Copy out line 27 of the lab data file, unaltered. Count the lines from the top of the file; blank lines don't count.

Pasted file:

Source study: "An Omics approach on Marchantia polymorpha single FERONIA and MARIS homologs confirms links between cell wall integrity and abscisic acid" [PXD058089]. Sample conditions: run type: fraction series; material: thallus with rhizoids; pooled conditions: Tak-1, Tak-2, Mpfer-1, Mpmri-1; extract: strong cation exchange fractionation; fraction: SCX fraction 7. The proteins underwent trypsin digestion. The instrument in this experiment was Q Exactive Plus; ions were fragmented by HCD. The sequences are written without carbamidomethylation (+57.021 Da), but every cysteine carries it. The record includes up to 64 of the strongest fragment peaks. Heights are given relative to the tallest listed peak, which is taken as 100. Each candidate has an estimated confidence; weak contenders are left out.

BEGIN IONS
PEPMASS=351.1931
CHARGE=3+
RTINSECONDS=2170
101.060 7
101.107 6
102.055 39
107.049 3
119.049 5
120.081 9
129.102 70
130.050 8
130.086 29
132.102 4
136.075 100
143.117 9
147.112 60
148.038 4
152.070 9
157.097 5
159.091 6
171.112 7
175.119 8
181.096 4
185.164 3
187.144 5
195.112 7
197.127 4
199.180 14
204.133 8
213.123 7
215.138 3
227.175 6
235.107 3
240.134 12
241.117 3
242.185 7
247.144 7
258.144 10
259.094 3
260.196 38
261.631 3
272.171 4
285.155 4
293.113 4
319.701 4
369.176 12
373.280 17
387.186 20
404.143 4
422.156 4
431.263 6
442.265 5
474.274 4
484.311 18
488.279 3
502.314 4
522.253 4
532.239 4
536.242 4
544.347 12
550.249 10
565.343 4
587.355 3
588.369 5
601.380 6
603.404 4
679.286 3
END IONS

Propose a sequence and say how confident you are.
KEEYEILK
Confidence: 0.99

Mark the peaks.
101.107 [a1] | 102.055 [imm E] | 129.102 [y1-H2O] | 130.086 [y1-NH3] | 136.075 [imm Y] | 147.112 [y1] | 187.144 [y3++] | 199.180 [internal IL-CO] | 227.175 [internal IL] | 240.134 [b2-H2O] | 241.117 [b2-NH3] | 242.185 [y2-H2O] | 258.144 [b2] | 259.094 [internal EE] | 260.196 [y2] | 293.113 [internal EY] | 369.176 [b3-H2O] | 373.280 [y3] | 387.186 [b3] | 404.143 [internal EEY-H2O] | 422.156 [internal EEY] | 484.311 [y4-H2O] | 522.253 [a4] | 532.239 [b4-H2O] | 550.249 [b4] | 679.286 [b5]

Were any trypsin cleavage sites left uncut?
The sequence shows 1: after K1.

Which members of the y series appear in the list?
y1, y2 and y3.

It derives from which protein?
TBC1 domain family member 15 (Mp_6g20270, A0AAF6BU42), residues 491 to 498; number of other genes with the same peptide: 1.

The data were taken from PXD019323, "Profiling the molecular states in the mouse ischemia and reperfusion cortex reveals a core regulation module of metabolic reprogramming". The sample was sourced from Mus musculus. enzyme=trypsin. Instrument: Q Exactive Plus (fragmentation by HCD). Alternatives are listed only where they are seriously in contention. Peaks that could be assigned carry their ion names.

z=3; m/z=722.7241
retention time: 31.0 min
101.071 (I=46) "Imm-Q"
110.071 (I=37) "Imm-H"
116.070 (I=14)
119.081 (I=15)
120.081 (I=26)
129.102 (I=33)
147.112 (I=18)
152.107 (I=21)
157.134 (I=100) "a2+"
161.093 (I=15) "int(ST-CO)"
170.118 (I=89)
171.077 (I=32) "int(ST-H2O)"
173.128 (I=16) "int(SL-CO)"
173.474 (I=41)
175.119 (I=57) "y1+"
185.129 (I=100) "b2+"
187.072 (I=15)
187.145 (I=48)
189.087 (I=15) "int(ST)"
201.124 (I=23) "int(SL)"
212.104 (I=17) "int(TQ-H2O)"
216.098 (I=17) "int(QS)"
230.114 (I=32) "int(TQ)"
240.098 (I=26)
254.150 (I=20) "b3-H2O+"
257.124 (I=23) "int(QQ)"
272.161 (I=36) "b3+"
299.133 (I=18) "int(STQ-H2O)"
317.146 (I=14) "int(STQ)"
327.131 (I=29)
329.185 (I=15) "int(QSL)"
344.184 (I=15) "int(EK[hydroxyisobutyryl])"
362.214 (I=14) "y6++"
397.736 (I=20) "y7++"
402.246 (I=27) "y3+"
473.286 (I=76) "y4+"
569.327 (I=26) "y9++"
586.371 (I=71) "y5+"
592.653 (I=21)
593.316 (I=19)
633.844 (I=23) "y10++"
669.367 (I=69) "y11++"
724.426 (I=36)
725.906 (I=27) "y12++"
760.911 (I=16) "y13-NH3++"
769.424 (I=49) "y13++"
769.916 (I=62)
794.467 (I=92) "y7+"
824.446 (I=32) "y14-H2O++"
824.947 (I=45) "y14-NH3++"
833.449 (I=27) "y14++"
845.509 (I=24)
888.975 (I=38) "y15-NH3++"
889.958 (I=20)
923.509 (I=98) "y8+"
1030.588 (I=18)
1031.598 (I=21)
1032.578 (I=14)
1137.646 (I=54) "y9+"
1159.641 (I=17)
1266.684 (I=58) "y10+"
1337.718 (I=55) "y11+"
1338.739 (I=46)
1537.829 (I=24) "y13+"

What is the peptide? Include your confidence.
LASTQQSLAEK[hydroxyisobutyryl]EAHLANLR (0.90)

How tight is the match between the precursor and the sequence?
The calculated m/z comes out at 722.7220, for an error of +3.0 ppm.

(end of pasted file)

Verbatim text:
187.144 5